Fermented cheeses: blue cheeses with the presence of edible molds

Fermented cheeses generally contain histamine: a substance that can cause allergies and therefore to be strongly avoided if you are allergic! Another intolerance to pay close attention to is lactose: almost all cheeses contain lactose so if you can't eat this substance you have to limit the cheeses in your diet to the maximum, especially if fresh. Find out more about lactose intolerance, look video!

Fermented cheeses: what are they?

The first cheese that comes to mind when talking about fermented cheeses is undoubtedly Gorgonzola, a famous Lombard blue cheese, much loved also abroad. The ingredients needed to make gorgonzola are cow's milk, salt, rennet to which starters are added, micro orgasms that initiate a chemical reaction. Colonies of mushrooms are also added that are different according to the type of Gorgozola, penicillium glaucum (Gorgonzola Dolce) or penicillium roqueforti (spicy Gorgonzola).
The forms of this fermented cheese are pierced to let the external oxygen in contact with the inside so the colonies of fungi proliferate in the paste (you can't help but realize it, they are gray / blue!). These mushrooms are responsible for the flavor and also for the persistent smell of Gorgonzola.
Other fermented or blue cheeses are Roquefort; Bruzzo (which is also called Bruss), Stilton and even ricotta forte from Puglia. The typical French sheep's milk cheese is called Roquefort, which has blue veins inside due to molds. Stilton instead comes from England, it is always made with cow's milk and has blue veins like Gorgonzola.
Returning to Italy, other blue cheeses are Bruzzo, a particular sheep's milk ricotta that is made in the mountain municipalities of the Imperia area, which ferments with the addition of grappa (and therefore with the addition of alcoholic substances). Finally, the strong Apulian ricotta, also called "Scant" or "Ascuant" (which in dialect means "strong"):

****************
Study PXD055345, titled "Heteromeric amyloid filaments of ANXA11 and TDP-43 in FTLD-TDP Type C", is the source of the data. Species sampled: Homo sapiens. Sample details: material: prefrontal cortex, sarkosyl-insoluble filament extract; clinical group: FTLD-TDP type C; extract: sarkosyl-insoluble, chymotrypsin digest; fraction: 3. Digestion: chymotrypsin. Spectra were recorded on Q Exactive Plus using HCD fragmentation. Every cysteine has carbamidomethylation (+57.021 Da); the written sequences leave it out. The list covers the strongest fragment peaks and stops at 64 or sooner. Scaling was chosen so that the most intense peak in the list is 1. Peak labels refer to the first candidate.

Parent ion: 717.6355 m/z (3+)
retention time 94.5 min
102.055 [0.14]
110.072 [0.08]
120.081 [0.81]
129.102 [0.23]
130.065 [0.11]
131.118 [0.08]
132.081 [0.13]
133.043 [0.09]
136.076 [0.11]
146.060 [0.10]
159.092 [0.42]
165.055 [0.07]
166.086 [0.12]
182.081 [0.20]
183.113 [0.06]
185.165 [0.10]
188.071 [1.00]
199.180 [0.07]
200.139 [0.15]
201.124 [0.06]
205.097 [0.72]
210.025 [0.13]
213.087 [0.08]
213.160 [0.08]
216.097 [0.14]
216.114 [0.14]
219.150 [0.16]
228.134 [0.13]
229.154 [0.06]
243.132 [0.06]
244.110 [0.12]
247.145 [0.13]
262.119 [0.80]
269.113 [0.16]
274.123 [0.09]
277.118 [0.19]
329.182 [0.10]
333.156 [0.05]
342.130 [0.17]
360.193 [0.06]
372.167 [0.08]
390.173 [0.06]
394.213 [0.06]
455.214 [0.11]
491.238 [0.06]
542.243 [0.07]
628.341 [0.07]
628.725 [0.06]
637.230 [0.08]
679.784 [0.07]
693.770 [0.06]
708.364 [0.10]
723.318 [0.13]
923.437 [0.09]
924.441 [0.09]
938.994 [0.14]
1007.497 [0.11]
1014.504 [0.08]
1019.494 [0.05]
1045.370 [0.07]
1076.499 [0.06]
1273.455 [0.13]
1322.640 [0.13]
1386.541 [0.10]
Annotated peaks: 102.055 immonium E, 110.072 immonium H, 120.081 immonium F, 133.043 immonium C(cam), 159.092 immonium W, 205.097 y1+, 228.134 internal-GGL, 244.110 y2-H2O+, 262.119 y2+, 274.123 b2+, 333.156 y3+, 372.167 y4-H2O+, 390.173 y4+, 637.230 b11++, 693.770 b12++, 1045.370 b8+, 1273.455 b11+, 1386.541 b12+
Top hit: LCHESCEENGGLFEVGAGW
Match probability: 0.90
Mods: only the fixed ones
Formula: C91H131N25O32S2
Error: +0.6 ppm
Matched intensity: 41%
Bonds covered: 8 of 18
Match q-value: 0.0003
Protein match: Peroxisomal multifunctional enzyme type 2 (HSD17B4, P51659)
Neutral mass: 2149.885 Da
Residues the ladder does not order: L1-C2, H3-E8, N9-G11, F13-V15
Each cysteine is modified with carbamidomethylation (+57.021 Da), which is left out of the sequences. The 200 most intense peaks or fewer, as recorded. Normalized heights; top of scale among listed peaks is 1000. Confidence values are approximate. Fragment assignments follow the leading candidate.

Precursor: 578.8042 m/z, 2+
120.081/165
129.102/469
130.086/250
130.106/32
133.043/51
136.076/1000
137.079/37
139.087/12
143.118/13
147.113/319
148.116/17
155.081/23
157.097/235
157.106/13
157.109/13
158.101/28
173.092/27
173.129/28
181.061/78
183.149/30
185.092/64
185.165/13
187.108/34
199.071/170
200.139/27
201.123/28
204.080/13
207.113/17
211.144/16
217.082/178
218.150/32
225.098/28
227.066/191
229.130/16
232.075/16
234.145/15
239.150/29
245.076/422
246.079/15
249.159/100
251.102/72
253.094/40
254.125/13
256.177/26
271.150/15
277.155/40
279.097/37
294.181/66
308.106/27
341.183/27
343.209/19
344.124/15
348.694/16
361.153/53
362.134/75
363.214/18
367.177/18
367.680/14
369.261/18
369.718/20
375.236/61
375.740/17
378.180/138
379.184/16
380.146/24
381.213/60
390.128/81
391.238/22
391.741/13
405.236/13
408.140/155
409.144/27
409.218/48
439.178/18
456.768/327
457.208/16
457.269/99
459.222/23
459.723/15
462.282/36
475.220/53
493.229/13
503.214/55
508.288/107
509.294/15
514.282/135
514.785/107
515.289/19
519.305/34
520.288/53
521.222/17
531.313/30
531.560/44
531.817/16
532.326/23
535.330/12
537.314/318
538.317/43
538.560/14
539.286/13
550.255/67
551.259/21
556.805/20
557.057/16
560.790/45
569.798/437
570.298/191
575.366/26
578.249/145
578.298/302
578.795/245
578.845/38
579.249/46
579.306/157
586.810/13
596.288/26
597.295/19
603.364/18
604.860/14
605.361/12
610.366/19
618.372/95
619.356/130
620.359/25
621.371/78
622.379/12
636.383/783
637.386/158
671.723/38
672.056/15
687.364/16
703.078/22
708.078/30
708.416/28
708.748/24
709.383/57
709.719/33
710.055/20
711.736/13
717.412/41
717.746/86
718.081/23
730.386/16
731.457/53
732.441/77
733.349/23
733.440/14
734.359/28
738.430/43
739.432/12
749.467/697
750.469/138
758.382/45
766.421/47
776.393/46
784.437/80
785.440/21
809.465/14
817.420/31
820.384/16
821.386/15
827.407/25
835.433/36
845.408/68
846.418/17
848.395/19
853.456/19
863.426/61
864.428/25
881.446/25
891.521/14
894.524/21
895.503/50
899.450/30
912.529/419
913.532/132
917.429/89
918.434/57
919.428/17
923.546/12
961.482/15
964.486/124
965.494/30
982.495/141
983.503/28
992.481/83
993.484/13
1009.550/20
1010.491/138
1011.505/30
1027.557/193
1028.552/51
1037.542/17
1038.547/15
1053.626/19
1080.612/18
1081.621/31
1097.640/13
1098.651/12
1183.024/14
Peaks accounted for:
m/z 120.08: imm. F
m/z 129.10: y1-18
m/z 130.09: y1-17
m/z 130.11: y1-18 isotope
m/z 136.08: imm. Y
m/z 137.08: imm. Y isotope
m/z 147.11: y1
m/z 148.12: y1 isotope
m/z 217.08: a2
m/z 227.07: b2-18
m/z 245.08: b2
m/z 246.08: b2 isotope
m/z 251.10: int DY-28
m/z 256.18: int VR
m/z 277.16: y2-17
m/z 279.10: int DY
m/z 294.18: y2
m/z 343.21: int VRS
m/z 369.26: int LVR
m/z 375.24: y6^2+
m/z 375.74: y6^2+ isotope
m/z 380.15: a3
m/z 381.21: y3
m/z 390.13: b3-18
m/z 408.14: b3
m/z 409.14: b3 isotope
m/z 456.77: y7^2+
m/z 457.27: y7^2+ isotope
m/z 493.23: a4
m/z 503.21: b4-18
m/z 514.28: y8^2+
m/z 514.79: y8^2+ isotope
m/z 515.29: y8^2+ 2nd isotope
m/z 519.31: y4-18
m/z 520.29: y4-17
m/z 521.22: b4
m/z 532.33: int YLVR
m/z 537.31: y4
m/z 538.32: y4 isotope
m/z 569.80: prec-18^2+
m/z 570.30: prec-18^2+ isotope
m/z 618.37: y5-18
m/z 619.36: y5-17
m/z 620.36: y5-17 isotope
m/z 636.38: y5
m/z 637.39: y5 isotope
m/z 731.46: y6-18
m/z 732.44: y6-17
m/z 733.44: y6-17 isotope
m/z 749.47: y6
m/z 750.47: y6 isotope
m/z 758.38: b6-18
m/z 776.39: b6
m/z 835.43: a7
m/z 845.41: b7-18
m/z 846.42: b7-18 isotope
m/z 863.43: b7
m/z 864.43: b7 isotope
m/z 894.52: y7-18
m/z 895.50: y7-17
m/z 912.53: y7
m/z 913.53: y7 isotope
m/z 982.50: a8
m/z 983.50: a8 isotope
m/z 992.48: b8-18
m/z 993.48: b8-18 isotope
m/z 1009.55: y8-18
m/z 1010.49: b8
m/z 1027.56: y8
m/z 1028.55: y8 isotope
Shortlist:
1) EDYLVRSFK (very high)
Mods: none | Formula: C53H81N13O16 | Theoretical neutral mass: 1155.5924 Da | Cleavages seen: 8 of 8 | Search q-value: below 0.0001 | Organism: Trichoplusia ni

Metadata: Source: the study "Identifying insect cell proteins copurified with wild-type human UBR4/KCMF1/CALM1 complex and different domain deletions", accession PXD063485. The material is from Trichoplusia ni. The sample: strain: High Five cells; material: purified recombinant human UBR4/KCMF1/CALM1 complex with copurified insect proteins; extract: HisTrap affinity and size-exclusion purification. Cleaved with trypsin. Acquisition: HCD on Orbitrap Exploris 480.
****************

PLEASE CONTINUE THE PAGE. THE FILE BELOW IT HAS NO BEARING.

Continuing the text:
with a typical spicy flavor. A soft and spreadable cheese with a long fermentation.

Flowered rind cheeses: a type of fermented cheese

Fermented cheeses also include cheeses with a flowery rind that are made with the insertion of very particular molds that create that soft covering that we find in some soft cheeses such as Camembert or Brie. In these cases, molds and fungus spores they are sprinkled on the outside of the cheese and end up covering the entire surface.
When it comes to spores of fungi and molds it is good to remember that we always talk about edible molds, that is, molds that can be eaten safely. It is precisely the edible molds that give the cheese a perfume similar to Champignon mushrooms and hints of milk.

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Unfermented clasps: let's find out which ones are indicated like this

As we have seen, all cheeses undergo a process of fermentation of rennet: despite this many types are considered "unfermented". Among these, unfermented fresh cheeses are those that mature in 30 days and soft cheeses. In general, mozzarella, scamorza, robiola or stracchino are non-fermented cheeses. And then again Carthusian, crescenza, squacquerone, ricotta, asiago, fontina ... in short, there are so many cheeses and each with its own specific taste and history! Among the non-fermented cheeses, aged cheeses must also be included which are fermented, obviously, but mature in a very long time. Let's think, for example, of Parmiggiano Reggiano or even "Emmentaler".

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Beware of histamine: typical of fermented cheeses!

Both the blue cheeses and the aged cheeses we have just talked about are cheeses rich in histamine, a substance that often causes allergies and can lower the immune system.
Histamine is a substance that our body already produces but is also found in many foods, especially in the case of fermented foods. All people who are histamine intolerant should always have a diet with histamine-free foods. If these intolerant people eat adequately and perhaps also choose histamine-liberating foods (which help the body to excrete histamine), all symptoms of an allergic nature, such as hives or dermatitis, disappear spontaneously. If you suffer from allergy or intolerance to histamine then avoid aged cheeses, blue cheeses and even those with a flowery rind because they contain a large amount of histamine. However, you can eat lots of fresh cheeses and even yogurt without any problem!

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